Now, on more of a longer term theme, I think it's very important to think about politics and geopolitics, because when you do connect the dots correctly, you could be in for a paradigm shift.
Take Brexit, for example, that you just discussed in the previous segment.
Brexit has had really very minimal impact on the markets, now a month after it happened.
Even the economic impact is being sort of debated.
But what it really signals is that the possibility of anti-establish electoral outcomes-- whether they're referenda, whether they're actual elections-- is perhaps higher than the probability that was priced in by the market.
And that really matters, because politicians will respond to that threat.
And we think they'll respond by, for example, increasing fiscal spending.
So there is a paradigm shift going on, and it's a political one, where we're exiting the sort of austerity era, austerity epoch.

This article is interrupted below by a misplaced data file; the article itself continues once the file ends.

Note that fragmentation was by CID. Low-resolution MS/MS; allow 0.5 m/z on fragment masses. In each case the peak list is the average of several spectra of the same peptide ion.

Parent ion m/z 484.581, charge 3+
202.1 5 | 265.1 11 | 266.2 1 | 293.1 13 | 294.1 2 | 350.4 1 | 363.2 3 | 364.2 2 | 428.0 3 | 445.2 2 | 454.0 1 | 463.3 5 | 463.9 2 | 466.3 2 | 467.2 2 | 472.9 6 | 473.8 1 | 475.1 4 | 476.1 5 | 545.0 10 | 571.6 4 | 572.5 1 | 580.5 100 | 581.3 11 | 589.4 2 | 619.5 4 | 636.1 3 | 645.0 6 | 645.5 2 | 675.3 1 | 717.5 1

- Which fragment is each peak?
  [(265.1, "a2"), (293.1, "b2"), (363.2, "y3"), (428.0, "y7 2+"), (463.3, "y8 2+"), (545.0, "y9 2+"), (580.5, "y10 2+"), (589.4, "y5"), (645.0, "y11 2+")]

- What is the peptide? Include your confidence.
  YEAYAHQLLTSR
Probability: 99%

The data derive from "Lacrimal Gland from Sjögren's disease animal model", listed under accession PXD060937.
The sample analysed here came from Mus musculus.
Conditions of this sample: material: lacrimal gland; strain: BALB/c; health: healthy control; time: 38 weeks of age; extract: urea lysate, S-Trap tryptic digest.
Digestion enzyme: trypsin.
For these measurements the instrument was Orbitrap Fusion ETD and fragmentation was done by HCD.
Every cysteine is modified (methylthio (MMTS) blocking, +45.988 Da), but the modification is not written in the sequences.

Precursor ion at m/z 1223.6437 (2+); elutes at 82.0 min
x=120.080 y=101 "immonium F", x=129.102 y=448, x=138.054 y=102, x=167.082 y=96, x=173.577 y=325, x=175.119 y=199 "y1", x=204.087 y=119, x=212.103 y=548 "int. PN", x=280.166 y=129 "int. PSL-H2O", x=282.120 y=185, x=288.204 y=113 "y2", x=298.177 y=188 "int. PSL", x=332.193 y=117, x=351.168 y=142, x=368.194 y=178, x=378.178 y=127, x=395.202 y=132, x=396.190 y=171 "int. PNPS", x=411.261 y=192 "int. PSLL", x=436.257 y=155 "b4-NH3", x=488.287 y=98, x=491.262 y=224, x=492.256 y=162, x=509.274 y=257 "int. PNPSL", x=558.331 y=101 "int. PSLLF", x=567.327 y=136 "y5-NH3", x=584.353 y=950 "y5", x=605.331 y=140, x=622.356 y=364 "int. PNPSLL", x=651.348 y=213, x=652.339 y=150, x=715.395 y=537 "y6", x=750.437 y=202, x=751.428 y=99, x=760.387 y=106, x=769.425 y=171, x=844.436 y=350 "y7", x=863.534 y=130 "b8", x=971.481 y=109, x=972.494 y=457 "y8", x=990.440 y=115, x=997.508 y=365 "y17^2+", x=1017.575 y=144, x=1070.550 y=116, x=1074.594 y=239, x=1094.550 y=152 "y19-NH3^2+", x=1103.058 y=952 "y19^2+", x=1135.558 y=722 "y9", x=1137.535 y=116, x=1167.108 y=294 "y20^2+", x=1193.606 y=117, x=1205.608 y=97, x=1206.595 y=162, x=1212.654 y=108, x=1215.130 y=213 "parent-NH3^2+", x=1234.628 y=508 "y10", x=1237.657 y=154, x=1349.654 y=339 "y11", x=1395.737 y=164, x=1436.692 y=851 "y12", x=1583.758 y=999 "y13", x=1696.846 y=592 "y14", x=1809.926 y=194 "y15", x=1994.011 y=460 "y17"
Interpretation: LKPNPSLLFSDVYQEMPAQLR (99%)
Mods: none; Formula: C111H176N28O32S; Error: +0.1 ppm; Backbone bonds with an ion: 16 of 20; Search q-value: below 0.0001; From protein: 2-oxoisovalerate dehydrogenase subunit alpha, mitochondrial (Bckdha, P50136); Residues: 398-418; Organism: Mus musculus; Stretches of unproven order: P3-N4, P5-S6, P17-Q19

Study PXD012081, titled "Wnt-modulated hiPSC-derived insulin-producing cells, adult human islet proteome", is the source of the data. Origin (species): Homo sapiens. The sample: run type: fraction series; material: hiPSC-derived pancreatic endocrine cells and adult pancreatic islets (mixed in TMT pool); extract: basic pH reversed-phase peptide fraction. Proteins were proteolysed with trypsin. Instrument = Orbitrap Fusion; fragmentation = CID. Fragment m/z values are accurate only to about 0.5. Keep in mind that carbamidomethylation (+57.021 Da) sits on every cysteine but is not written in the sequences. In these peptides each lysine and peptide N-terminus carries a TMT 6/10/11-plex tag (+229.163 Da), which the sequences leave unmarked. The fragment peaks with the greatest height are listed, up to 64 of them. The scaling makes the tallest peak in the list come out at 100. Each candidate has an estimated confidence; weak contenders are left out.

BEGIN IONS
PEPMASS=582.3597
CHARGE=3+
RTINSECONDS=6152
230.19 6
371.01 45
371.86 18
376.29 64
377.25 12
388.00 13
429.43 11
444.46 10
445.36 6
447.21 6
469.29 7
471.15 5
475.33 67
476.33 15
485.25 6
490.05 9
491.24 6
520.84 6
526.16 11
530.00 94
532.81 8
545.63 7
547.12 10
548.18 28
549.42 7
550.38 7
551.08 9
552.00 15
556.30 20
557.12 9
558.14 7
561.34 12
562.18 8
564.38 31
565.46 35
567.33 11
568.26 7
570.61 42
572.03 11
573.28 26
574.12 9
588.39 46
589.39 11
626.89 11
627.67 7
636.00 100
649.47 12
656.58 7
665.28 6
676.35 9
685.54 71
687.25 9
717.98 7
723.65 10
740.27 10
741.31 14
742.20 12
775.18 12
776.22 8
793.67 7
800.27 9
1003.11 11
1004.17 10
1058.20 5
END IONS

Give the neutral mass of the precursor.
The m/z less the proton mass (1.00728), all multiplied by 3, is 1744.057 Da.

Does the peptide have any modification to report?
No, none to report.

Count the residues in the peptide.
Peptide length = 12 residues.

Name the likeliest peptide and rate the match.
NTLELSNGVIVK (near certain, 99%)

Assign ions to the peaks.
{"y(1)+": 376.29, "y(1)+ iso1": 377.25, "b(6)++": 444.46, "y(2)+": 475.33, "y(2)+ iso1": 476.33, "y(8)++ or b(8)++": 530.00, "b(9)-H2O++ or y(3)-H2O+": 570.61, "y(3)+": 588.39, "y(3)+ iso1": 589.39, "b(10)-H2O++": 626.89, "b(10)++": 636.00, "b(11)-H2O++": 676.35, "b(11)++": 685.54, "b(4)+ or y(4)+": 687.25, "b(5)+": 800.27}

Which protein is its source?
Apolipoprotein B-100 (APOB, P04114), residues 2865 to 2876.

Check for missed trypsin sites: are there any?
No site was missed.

And we're moving into one where the government is going to be quite more involved in the economy, whether that's through government spending, whether through regulation, whether it through boosting minimum wages.
And of course, that will have an investment impact.
So I would say that there's two ways to think about politics.
One is the event risk, which is quite often overstated.
The second one is more longer term, thinking about these paradigm shifts that are happening all around us at this point.
I want to talk about-- I mean, I'm probably more interested in these paradigm shifts you're talking about, because I mean, it has longer term implications for investors in terms of where they're looking.
But I want to bring up here a chart that you actually were talking to my producer about.
And I think this is a look at a potential Trump presidency, the probability, specifically, of him winning versus a 10-year yield of US Treasuries and the US dollar.
I've got this chart up.
Tell me why I care about this and what's interesting about this.